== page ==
Because the haters know that their tactics work: they are engaged in a deliberate attempt to intimidate and repress good people like Mrs. Odgaard and her husband, and to scare people like you and me from raising our voices in public. This personal hate is backed up by the iron hand of the law that is likely to punish the Odgaards for what is now in the government's eyes a crime: failing to assist in a gay wedding when asked, even if it violates your deeply held religious beliefs. In the state's view, you must accommodate gay 'weddings' if you do weddings at all.

But the stakes are so cruelly different: for the homosexual couple, it's "find another wedding venue." But for the Osgaards it's "obey the government or lose your livelihood."

This is no philosophical debate. You'll recall the Vermont couple who faced a similar situation when a homosexual couple wanted to host a wedding at their Inn. They were sued when they explained their Christian views, and were forced to pay a stiff fine and exit the wedding business altogether.

It's imperative that we let people in Iowa and around the nation know what's going on.

We need $3,755 to send a camera crew out to cover this story and other breaking stories as they develop. Can you help us make sure the faces of the victims like the Odgaards don't get buried by the mainstream media? Standing for their faith, the Odgaards are heroes who deserve our support. NOM and our Marriage Anti-Defamation Alliance want to help the Odgaards tell their story. Help us make it happen.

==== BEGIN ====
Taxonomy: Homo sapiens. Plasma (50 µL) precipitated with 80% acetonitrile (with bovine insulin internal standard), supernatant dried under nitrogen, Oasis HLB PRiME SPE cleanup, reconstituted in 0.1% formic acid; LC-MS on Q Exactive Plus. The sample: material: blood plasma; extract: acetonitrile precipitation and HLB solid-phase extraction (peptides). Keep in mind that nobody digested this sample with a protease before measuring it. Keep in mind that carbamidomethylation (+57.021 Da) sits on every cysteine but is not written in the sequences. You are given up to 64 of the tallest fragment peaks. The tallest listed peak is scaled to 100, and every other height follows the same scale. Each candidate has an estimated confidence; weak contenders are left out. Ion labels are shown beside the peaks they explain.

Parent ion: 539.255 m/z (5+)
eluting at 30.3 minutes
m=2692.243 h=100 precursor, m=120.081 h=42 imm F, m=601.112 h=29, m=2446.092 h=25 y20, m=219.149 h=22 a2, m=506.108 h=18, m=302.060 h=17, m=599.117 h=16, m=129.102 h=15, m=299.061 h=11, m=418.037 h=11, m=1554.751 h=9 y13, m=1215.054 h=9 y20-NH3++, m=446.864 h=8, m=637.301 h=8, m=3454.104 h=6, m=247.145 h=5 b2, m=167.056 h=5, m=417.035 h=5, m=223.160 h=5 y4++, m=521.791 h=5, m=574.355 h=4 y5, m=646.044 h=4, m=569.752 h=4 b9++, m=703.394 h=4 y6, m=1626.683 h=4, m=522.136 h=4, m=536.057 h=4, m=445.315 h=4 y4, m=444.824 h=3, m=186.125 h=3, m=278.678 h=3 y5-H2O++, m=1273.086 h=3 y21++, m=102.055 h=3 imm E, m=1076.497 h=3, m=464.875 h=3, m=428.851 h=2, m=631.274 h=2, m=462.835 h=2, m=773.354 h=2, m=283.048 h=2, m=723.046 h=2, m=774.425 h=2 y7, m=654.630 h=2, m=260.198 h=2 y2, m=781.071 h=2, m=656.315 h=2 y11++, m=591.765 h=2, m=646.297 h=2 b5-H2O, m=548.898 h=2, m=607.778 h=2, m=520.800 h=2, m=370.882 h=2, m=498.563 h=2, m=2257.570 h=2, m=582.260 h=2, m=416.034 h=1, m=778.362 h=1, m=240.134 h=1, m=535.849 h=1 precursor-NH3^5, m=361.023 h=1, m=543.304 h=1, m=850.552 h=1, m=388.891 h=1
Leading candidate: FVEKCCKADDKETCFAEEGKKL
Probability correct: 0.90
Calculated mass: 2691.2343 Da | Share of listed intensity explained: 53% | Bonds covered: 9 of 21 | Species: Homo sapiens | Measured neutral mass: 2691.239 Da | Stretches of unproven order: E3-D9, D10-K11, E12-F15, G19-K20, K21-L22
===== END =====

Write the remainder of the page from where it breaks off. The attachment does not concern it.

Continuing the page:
Jennifer Thieme, the finance director at NOM's Ruth Institute, is another brave woman, one of the next generation's heroines, who is not simply going to sit back and surrender her right to speak freely about gay marriage.

A few weeks ago in "the Wonk Room," Jennifer took the "Log Cabin Republicans" to task for claiming that support for gay marriage is consistent with the principles of Abraham Lincoln and the Republican Party.
But one Log Cabin Republican named Angelo objected claiming, "Contrary to Ms. Thieme's assertions, marriage equality is very much consistent with the conservative values of individuality and limited government." He concludes by claiming "equality" as a conservative principle, not only consistent with, but at the core of limited government.

You are going to hear a lot claims like this by the now well-funded "turn the GOP pro-gay marriage lobby." My!, What the kids these days don't know.

But one thing I know about Jennifer is she doesn't back down from a fight!

"The Log Cabin Republicans did not address the central point I made, which is how same sex marriage changes the status between parents and their children," Jennifer Thieme shot back, "The claims for "marriage equality" pale in comparison to the vast transfer of authority from natural families to the state."